We continue on this journey using feedback from Quality Standard Mark assessments, CPD opportunities and professional reading / research to continue to develop our school curriculum to make it into the ‘Gold Standard’ curriculum we strive for, for the pupils in our school.

To find out more about the themes for this year go to the link entitled ‘Learning Themes’. For a termly overview of what the children are learning, go to the class pages and open the ‘Curriculum Overview’ document.

English and Maths
In Years 3, 4, 5 & 6 English and maths lessons are taught in sets. Each lesson is an hour long, and almost all English and maths lessons are supported by a Teaching Assistant too.

We follow the National Maths Strategy for teaching maths, and the National English Strategy for teaching English.

Years 1 & 2 phonics is taught in sets (to find out more about how we teach phonics go to ‘Phonics and reading’).

Throughout the school children are taught to read on a daily basis using the guided reading approach (to find out more about how we teach reading go to ‘Phonics and reading’) Each week every child in the school will have a guided reading lesson from a teacher and from a TA.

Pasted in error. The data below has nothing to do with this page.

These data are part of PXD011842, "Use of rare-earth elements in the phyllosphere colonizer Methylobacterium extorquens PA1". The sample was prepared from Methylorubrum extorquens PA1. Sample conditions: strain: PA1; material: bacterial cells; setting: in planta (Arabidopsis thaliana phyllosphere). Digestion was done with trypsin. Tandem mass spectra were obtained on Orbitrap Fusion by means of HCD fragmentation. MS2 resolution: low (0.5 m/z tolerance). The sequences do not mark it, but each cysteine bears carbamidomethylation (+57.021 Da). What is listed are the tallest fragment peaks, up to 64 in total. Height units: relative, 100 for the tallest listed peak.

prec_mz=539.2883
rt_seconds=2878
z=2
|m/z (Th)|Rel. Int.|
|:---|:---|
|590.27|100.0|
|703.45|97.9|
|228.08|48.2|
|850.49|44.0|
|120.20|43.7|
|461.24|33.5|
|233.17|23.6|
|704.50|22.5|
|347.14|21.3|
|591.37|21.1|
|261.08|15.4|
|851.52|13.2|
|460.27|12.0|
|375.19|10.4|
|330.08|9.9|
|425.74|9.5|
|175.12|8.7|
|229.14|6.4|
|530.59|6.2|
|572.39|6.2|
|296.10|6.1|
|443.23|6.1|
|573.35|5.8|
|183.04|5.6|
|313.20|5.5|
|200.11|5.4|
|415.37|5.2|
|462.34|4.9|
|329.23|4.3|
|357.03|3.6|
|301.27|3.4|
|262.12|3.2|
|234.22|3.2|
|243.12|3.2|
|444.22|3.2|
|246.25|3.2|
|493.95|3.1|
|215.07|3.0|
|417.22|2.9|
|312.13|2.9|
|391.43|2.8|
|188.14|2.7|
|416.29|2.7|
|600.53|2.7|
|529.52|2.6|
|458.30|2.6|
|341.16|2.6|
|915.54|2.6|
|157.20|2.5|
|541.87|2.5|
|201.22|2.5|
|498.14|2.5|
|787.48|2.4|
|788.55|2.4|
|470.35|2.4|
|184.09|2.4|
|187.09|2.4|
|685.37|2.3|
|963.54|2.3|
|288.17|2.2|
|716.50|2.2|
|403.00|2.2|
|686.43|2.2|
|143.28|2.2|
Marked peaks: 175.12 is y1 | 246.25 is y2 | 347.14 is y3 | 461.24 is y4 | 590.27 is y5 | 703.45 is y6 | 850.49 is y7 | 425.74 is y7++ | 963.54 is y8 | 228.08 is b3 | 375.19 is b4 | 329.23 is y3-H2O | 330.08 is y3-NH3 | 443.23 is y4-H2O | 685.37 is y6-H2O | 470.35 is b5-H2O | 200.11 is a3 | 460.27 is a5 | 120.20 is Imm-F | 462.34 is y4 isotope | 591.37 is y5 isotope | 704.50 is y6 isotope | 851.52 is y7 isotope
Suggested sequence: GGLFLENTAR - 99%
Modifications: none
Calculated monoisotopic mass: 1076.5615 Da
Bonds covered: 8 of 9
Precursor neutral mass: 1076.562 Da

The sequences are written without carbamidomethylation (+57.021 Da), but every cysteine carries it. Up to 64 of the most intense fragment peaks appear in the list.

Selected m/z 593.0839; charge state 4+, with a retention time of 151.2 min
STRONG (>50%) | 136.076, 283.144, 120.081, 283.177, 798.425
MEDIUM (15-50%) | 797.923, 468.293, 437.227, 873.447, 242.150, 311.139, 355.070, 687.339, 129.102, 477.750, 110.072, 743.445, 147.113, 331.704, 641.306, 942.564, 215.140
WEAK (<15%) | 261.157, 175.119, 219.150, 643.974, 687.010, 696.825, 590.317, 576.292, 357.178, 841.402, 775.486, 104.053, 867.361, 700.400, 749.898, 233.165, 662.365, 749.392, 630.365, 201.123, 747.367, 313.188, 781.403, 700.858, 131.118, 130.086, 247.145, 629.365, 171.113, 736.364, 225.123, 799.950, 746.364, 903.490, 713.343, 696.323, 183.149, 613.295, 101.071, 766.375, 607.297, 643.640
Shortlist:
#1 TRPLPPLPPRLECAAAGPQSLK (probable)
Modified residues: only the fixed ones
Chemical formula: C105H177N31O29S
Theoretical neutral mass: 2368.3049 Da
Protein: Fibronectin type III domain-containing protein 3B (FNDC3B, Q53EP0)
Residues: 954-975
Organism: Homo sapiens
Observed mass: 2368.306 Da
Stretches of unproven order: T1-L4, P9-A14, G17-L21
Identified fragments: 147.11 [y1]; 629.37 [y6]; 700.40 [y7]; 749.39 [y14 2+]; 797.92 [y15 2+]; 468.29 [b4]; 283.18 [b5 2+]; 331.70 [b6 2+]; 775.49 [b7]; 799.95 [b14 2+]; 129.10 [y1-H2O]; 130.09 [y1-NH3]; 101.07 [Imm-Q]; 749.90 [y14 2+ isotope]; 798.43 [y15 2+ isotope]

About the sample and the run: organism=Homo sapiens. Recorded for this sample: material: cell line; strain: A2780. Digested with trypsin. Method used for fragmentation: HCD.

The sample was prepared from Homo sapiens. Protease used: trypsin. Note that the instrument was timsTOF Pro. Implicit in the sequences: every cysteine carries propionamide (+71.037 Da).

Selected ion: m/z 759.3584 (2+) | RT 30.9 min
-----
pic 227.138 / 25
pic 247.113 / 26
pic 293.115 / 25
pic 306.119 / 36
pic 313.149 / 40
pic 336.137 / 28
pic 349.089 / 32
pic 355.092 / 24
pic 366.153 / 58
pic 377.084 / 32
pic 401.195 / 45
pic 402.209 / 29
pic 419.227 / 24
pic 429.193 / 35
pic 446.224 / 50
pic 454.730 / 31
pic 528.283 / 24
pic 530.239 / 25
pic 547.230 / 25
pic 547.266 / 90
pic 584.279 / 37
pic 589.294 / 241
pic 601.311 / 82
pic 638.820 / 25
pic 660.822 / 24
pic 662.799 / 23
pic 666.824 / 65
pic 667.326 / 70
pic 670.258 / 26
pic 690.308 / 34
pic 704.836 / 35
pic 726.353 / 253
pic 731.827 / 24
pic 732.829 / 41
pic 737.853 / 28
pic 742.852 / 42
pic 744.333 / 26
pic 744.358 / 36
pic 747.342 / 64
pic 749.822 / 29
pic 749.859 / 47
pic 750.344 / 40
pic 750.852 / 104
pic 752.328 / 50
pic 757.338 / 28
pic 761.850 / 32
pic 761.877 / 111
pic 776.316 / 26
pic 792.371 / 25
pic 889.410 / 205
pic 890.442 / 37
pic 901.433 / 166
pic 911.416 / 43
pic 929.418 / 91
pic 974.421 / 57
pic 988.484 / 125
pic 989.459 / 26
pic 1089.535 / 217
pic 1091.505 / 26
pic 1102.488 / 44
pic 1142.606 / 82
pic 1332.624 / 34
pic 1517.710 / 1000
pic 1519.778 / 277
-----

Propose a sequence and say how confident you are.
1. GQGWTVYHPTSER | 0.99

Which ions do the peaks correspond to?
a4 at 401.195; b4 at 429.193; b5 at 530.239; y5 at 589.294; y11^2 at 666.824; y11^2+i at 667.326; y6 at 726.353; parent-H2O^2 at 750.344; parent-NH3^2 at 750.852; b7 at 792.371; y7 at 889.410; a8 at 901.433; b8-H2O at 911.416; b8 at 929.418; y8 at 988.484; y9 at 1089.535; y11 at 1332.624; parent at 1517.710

At the beginning of Year 2, children will be given a ‘Times Table Passport’. This is designed to encourage and reward children who practise and learn their tables, so that by the end of Year 4 they know all multiplication and division facts up to 12 x 12. To find out more about this, please click here.

Computing is integrated into all lessons in school. We have 90 laptops which are used in lessons from geography to PHSE. ICT lessons are taught using a planned scheme of work which links to the termly theme where possible.

We aim to teach 2 hours of PE a week. Children in KS2 have an indoor and an outdoor PE lesson each week (weather permitting!)

Keep Up Catch Up
We run an intervention at school called Keep Up Catch Up (KUCU) twice a day. At the end of each English and maths lesson the teacher and TA discuss the progress the children have made and identify a group of children who would benefit for a short intervention session before the next English / maths lesson to revisit the objective of the day to ensure they have a good understanding before the next lesson. This intervention was introduced 2015-2016 and it proved to be very successful. The children shared their views about it in their ‘Pupil Voice Session’ at the end of the year (see the Pupil Voice page for their views).

To obtain more information about our curriculum, please check each class page for their curriculum overviews, have a read of the curriculum policies or contact the school.